Yes, I know, that is why I put the "real" year between brackets after the Mongolian year.

Yours is the first I see with the date written in Uighur, all the others have "normal" numbers.

But I'm still digging :P

Jan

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OK, let's make this even a little more...intriguing.

First off march 20, 1942 booklet.

No handwritten additions, no stamp beneath the pic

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Second: July 26, 1943 booklet

Stamp on picture and an written "ong" thingie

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Third: July 27, 1944 booklet

Stamp on photo + number + 2 added "ong" inscriptions and a handwritten uighur text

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Wups! My mistake-- not "ong" but "ond " or perhaps "o kd" and with Jan's in posts #s 42 and 43, that looks like some sort of classification, followed by the number 1--

"1950 ond 1 Udaa Yava(i?n?m?) in #42 and

"Zd(spot)?? z ? Udaa Yav

1951 O(K?)D 1 Udaa Yavsai"

The handwriting is bad, let alone Mongolian written in Russian. But these entries look like some sort of "checked by" of the sort found in Soviet paperwork-- verifying status of the person as eligible for privileges in 1950/51?

Here is something that has occurred to me while enjoying this thread:

1) if ALL these books were for the original intrepid band of 1921 Partisans-- why is the "21" of the year written in and not printed? This suggests to me that there are OTHER Books out there with OTHER years qualifying as a Partisan!!

??

:speechless1:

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The handwriting is bad, let alone Mongolian written in Russian. But these entries look like some sort of "checked by" of the sort found in Soviet paperwork-- verifying status of the person as eligible for privileges in 1950/51?

I had thought about that aswell, maybe there were some priviliges that went with the badge, but every so often they had to prove they were still alive to continue benefitting from this. I suppose administration in a mainly nomadic culture country is not an easy thing.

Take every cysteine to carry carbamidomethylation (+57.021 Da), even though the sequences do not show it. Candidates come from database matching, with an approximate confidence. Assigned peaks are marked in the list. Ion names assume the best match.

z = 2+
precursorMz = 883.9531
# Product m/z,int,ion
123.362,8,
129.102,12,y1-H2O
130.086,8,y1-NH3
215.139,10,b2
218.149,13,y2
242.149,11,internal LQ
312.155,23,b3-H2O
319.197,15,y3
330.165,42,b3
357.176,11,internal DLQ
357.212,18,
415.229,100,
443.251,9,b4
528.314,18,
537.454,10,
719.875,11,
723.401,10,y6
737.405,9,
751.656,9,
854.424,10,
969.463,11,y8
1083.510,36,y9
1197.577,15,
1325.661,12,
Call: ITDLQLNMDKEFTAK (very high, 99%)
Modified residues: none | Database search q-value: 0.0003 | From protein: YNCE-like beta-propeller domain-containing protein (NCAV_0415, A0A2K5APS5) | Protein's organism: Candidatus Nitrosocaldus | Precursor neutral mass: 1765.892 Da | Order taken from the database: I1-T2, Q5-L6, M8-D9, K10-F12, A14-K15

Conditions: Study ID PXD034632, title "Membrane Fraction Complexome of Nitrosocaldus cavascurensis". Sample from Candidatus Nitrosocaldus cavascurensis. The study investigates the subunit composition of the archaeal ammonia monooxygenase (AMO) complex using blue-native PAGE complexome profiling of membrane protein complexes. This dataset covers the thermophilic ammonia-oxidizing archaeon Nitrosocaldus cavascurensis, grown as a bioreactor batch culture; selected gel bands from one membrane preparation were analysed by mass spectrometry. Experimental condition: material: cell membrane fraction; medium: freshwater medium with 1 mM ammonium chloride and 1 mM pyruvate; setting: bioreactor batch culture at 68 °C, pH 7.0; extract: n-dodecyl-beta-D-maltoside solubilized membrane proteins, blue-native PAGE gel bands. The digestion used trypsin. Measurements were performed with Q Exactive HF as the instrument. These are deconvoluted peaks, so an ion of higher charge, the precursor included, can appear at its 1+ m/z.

1) if ALL these books were for the original intrepid band of 1921 Partisans-- why is the "21" of the year written in and not printed? This suggests to me that there are OTHER Books out there with OTHER years qualifying as a Partisan!!

I've never seen one, but I would assume there are 1920 maybe even 1919 entries for the partisans that joined Sukhbaatar's or Choibalsan's revolutionary groups early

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"Zd(spot)?? z ? Udaa Yav

ZD might just be plain and simple 39, right? As in 1949?

Jan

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OKD does not seem to exist in the Mongolian language.

OND does exist but as part of a word, as in хооронд meaning between.

Still digging :rolleyes:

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"1950 ond 1 Udaa Yava(i?n?m?) in #42 and

"Zd(spot)?? z ? Udaa Yav

1951 O(K?)D 1 Udaa Yavsai"

The name appears to be the same for both booklets, so it's probably the name of the controller fella. :cheeky:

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Could be "39" as in = 1949! :beer: The handwriting is awful. Apparently, although enamel workers were all carefully preserved, penmanship teachers and barbers fell totally victim to The Revolution and never recovered anyplace in the Communist world. :speechless1:

OR that says "1950/1951 'checked and verified' " sort of thing. :sleep::cheeky:

I'm sticking to Soviet! I'm not learning another language! Bad handwriting in the ones I already know is hard enough! :ninja: